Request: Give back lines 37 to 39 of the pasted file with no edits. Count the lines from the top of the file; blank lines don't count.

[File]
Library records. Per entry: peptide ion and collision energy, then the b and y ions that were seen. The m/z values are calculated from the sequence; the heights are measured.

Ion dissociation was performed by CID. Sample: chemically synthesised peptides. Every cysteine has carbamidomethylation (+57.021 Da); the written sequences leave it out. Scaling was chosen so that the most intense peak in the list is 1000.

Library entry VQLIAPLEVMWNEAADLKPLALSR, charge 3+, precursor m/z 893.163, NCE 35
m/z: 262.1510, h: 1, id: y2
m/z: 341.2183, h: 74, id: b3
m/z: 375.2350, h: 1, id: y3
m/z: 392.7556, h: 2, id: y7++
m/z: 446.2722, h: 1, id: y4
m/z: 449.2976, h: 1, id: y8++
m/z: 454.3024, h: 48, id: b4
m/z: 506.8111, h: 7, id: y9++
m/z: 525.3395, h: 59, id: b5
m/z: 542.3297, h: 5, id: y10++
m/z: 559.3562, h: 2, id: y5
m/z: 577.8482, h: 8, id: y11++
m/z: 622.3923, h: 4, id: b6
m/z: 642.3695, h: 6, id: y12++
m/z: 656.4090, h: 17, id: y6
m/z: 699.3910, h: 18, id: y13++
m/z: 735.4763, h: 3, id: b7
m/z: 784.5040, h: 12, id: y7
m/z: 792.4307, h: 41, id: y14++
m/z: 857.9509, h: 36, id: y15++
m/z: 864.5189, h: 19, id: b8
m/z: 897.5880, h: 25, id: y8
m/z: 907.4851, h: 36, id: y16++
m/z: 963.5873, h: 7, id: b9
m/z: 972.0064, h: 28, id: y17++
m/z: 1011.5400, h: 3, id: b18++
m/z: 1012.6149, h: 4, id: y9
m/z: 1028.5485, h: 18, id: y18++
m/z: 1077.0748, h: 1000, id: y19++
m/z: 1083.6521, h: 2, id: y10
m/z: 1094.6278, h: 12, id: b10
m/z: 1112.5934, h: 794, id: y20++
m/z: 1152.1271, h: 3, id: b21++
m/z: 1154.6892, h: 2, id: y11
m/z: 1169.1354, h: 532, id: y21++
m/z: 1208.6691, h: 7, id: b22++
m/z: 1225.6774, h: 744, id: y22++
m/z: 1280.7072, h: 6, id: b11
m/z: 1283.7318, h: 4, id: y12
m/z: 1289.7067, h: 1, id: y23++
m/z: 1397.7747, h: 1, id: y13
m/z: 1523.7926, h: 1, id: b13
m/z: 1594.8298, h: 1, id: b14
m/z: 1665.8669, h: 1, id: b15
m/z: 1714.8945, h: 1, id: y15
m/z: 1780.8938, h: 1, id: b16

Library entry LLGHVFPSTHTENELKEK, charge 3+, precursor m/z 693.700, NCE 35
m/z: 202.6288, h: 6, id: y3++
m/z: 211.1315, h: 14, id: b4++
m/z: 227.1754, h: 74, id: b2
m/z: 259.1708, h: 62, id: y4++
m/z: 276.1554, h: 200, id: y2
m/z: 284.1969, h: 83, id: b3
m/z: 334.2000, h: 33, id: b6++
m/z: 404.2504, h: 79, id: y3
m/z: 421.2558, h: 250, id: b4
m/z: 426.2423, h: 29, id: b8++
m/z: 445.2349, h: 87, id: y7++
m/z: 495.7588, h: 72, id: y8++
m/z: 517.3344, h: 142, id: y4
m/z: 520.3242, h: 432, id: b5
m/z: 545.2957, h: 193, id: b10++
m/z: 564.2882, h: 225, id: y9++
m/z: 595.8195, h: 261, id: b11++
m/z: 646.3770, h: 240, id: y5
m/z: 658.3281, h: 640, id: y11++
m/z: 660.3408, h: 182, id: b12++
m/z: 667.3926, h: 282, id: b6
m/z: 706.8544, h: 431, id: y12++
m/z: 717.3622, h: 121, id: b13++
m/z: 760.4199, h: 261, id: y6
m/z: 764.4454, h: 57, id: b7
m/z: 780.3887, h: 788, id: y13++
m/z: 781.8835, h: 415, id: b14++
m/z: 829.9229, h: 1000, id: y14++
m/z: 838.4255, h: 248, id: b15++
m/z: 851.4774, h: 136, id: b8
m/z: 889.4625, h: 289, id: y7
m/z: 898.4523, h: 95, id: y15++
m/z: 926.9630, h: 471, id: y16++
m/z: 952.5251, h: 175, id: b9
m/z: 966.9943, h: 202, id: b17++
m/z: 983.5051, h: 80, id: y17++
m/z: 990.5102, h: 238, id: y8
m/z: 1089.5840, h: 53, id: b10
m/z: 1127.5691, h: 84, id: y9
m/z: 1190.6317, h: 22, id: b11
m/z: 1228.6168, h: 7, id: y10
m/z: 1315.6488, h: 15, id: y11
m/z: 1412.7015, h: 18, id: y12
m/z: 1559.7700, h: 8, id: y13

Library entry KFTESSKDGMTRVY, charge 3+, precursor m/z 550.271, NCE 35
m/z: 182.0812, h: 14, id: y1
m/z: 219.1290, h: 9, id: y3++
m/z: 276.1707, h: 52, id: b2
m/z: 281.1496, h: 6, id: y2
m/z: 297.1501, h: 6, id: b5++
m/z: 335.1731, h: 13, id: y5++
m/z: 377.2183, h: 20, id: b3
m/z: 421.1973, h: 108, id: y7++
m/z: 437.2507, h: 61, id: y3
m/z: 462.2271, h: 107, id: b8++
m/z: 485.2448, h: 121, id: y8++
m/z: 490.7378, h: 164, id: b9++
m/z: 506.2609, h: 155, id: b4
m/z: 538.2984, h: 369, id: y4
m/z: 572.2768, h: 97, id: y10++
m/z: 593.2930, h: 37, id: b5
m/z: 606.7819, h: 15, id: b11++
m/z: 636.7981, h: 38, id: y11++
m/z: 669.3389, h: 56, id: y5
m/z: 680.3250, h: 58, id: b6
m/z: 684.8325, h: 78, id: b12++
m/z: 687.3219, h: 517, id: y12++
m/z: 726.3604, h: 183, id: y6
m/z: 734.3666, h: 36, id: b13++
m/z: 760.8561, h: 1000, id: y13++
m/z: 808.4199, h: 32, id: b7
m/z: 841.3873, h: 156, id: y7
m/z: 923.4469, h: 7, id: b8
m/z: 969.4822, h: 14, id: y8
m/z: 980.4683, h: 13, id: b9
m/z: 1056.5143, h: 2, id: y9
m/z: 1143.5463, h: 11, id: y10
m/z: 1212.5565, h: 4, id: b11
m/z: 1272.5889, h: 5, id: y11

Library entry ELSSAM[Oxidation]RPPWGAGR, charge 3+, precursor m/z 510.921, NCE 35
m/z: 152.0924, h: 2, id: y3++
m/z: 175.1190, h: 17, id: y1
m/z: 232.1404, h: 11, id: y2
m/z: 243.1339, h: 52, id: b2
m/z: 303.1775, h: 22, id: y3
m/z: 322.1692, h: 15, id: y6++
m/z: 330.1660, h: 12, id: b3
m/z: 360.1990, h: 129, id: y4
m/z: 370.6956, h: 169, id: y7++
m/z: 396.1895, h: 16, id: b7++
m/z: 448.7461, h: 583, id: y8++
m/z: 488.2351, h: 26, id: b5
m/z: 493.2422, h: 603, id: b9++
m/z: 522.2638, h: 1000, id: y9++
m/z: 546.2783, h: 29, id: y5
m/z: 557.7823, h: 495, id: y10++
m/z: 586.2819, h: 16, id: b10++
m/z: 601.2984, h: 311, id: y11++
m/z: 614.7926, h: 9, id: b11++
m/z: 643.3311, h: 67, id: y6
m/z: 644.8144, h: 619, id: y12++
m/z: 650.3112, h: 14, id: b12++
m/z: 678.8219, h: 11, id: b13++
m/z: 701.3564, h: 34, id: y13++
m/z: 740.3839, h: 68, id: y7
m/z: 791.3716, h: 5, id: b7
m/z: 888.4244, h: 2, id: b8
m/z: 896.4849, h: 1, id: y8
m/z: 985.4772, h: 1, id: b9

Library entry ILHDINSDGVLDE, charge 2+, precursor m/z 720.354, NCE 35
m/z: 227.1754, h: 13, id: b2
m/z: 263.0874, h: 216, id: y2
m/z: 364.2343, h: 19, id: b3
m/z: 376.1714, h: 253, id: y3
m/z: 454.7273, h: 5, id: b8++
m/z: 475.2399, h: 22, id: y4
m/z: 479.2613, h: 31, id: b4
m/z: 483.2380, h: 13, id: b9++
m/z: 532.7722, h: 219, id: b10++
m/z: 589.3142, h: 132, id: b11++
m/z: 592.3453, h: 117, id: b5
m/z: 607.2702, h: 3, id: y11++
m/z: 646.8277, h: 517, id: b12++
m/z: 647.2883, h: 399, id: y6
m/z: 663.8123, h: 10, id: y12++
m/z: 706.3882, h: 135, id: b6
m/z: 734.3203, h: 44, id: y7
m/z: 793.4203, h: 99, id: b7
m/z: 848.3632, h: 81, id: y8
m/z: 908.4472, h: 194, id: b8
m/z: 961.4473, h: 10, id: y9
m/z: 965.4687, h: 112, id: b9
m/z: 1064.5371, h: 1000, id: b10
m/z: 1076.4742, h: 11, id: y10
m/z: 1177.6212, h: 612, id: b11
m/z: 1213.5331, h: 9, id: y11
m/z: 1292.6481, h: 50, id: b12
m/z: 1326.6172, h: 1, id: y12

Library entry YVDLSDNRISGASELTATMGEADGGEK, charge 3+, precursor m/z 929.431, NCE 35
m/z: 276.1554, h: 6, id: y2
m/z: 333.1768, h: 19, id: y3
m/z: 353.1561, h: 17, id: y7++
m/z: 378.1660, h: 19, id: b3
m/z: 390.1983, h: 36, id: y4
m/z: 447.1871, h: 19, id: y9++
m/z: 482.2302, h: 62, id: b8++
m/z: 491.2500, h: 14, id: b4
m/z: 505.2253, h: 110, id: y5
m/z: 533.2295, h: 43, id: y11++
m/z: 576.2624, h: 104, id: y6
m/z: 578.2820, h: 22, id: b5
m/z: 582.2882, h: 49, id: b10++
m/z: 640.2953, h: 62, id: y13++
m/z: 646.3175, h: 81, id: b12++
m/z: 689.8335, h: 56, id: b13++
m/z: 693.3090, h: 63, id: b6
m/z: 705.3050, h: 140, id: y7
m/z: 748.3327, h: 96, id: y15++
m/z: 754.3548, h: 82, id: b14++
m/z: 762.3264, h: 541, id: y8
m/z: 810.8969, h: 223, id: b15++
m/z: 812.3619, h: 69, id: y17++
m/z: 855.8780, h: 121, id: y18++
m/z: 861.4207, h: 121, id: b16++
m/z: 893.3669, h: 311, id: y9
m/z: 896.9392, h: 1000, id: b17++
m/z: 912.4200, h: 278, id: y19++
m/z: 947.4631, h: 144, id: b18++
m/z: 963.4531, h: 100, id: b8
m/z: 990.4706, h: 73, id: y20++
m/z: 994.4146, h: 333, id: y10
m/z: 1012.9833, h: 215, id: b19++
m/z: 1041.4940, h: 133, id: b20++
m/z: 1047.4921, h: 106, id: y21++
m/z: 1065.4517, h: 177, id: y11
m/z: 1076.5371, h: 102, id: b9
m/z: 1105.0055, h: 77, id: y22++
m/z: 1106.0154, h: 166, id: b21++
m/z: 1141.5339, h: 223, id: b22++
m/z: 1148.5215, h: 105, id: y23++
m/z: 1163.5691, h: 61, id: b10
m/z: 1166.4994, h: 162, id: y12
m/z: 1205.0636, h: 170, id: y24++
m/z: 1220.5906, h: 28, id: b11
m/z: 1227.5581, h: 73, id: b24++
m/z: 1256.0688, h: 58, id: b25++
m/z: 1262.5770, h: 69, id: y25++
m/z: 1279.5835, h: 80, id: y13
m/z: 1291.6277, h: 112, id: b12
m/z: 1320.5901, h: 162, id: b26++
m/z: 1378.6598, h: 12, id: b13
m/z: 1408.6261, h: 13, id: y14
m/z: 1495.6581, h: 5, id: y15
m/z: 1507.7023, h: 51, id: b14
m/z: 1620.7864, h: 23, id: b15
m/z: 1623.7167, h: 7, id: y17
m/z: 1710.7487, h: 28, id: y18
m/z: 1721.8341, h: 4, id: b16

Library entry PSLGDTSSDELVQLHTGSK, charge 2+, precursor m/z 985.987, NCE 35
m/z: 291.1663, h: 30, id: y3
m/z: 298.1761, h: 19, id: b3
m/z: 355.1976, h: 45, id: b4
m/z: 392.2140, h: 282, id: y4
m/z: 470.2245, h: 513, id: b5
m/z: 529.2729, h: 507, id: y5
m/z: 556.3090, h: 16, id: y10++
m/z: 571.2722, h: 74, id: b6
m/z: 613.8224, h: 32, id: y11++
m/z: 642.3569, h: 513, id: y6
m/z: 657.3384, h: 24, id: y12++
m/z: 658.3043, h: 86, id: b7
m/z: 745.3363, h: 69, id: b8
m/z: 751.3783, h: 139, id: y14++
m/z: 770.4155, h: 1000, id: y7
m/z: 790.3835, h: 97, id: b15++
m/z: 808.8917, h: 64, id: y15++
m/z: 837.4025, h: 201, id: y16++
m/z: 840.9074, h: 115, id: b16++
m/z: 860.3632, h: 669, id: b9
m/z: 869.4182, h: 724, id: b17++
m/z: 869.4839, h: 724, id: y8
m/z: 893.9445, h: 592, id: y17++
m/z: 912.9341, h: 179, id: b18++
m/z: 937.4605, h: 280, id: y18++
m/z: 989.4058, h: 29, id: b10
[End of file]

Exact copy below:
m/z: 1154.6892, h: 2, id: y11
m/z: 1169.1354, h: 532, id: y21++
m/z: 1208.6691, h: 7, id: b22++